Frequently asked questions about pharmaceutical waste
We recognize unique challenges when it comes to managing pharmaceutical waste. Facilities often work with multiple regulatory agencies to dispense, store, and dispose of pharmaceutical wastes. Below we answer your most common questions related to pharmaceutical wastes.
Regulated by local health departments or districts.
Occupational Safety and Health Administration (OSHA) and U.S. Department of Transportation (DOT) requirements are similar, but they do not replace or supersede the biomedical waste distinction or the dangerous waste designation.
State-only toxic wastes with the waste code of WT01.
How to find the weight of your dangerous waste pharmaceuticals
It is difficult to find the actual weight of dangerous waste pharmaceuticals.
You can choose one of the following options:
Do twice monthly weigh-ins and count the difference:
Weigh a waste container at the beginning of the month. Record the weight (A).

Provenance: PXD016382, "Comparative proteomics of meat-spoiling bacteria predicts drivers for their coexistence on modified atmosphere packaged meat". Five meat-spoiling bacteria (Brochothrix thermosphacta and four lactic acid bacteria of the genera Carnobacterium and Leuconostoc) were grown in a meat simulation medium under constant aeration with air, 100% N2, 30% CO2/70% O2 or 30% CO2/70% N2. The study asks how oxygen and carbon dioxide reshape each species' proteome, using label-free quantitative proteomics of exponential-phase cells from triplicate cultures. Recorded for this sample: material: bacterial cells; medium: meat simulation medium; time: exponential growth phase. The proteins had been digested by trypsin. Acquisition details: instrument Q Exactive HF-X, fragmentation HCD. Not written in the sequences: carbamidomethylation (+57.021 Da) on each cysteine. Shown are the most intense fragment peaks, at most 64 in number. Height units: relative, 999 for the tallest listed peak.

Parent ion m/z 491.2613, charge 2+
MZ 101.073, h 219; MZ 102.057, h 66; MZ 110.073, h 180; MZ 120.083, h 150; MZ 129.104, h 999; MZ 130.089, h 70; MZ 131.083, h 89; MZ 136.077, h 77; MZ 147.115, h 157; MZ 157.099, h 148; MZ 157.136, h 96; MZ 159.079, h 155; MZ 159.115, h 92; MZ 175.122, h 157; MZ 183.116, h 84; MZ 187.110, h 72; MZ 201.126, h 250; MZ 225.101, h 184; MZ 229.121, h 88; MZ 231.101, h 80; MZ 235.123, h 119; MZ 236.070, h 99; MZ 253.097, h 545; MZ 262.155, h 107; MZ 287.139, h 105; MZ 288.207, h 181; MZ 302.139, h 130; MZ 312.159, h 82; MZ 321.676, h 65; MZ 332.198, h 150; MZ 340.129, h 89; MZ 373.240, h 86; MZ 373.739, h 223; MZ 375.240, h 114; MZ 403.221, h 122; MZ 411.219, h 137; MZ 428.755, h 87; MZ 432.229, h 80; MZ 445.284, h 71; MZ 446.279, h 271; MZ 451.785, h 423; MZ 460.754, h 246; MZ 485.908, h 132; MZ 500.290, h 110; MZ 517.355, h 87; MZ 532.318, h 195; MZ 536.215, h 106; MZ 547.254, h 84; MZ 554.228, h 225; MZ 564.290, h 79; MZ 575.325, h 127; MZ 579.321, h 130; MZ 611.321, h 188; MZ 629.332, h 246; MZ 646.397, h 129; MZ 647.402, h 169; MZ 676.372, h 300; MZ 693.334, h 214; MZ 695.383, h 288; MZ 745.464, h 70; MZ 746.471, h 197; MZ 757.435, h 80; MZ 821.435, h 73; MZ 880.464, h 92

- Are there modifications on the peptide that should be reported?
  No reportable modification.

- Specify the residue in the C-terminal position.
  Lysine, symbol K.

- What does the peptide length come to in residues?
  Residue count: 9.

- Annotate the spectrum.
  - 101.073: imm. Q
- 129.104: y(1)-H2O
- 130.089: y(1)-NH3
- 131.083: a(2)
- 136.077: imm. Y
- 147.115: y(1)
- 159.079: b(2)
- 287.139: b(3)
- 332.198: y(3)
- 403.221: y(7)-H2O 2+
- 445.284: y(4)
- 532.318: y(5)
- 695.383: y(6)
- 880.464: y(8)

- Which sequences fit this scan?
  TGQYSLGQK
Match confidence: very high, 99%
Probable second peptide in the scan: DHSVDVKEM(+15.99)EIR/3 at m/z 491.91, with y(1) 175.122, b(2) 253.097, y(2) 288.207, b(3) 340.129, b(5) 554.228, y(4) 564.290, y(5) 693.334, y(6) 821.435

Weigh the container at the end of the month. Record the weight (B).
Subtract A from B.
This is the weight of the dangerous waste pharmaceuticals you generated over one month. NOTE: This will result in an overcount since the individual packaging weights are included.
Keep a log of each waste amount generated. This method results in a more accurate count since the packaging weight is not counted, but is more time intensive for staff to log:
Track the individual volume or weight of dangerous waste pharmaceuticals every time you add to your waste container. For example: If only half of a 1 mL prefilled syringe of epinephrine is administered, track 0.5 mL on your log when the whole syringe is added to your waste container.
Total these individual amounts at the end of the month.
This is your dangerous waste pharmaceutical count (in pounds) for the month. If you are tracking by volume, convert to pounds.
Correction and detention facilities that are managed by a law enforcement agency may qualify as a health care facility if the dangerous waste pharmaceuticals are used for the care of the clients or residents.